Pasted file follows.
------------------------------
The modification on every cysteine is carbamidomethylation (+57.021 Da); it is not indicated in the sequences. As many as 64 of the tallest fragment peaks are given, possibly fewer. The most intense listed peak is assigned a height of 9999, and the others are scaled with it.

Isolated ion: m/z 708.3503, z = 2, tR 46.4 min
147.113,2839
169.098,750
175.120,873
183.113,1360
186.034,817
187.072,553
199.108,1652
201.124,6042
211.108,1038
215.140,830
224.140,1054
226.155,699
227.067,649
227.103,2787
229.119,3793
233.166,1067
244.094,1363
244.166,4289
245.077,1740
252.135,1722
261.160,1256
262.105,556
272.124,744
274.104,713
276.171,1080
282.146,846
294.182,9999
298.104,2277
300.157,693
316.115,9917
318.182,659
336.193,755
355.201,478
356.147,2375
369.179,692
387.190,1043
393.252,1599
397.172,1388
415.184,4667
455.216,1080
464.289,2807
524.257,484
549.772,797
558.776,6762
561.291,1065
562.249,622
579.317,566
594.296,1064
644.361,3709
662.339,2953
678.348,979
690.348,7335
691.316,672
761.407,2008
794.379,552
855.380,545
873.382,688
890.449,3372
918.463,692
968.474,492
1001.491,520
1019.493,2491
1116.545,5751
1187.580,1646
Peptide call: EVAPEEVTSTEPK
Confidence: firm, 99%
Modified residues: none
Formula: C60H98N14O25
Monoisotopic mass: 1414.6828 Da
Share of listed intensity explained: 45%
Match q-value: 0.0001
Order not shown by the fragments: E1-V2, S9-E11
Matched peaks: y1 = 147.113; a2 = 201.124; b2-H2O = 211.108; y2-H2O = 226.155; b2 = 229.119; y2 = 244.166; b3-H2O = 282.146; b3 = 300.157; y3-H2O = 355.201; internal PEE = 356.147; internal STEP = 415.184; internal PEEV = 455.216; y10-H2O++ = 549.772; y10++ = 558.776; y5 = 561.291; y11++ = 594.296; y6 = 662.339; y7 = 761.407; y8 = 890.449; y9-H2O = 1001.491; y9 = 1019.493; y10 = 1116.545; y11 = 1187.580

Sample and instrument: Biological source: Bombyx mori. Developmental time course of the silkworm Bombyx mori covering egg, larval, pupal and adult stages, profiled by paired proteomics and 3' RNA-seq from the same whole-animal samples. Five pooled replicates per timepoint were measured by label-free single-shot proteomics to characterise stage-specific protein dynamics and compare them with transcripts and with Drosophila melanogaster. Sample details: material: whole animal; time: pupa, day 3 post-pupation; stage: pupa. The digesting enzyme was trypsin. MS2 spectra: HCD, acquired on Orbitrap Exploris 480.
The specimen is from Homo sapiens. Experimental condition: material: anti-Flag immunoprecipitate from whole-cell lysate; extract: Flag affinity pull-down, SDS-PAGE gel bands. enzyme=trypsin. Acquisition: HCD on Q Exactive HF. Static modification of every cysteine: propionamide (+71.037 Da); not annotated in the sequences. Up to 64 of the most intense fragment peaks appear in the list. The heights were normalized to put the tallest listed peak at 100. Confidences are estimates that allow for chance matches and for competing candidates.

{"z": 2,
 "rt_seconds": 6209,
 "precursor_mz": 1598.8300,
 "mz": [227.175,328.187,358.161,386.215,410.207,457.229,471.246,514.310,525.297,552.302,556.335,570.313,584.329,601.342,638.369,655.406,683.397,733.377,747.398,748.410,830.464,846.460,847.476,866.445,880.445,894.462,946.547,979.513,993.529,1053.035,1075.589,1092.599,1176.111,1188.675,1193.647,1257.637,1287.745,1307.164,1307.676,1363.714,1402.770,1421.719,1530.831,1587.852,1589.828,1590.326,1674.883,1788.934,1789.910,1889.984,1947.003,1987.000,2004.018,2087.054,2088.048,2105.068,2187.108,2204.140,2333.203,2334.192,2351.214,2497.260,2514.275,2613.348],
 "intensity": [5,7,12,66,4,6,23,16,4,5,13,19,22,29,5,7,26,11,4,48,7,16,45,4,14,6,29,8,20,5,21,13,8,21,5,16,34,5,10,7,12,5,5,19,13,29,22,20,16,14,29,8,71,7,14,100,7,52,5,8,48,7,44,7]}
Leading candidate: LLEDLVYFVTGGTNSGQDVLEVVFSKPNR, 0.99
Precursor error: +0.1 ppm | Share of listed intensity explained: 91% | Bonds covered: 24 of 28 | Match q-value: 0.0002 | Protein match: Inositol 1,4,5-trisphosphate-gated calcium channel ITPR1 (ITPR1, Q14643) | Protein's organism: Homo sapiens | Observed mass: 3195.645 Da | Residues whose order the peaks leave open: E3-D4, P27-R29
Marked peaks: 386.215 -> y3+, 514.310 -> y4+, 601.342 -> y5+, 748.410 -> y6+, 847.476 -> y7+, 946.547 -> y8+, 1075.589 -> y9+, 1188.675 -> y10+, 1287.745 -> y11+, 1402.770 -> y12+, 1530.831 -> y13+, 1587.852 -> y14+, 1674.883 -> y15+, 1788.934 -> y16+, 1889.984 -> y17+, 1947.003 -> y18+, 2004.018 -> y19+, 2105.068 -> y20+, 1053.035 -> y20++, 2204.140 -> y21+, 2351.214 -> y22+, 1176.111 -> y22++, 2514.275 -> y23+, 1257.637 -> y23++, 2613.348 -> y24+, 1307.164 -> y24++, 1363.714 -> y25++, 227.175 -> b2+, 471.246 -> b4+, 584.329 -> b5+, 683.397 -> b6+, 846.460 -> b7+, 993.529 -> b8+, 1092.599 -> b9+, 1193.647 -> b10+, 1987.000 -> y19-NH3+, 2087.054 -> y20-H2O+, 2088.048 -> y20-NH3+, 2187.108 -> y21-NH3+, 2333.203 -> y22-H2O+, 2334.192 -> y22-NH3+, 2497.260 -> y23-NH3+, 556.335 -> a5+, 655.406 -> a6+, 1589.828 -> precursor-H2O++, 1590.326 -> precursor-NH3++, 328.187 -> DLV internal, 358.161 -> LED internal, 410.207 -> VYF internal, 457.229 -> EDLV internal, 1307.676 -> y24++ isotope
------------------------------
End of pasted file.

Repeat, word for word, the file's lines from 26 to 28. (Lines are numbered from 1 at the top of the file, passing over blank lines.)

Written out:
274.104,713
276.171,1080
282.146,846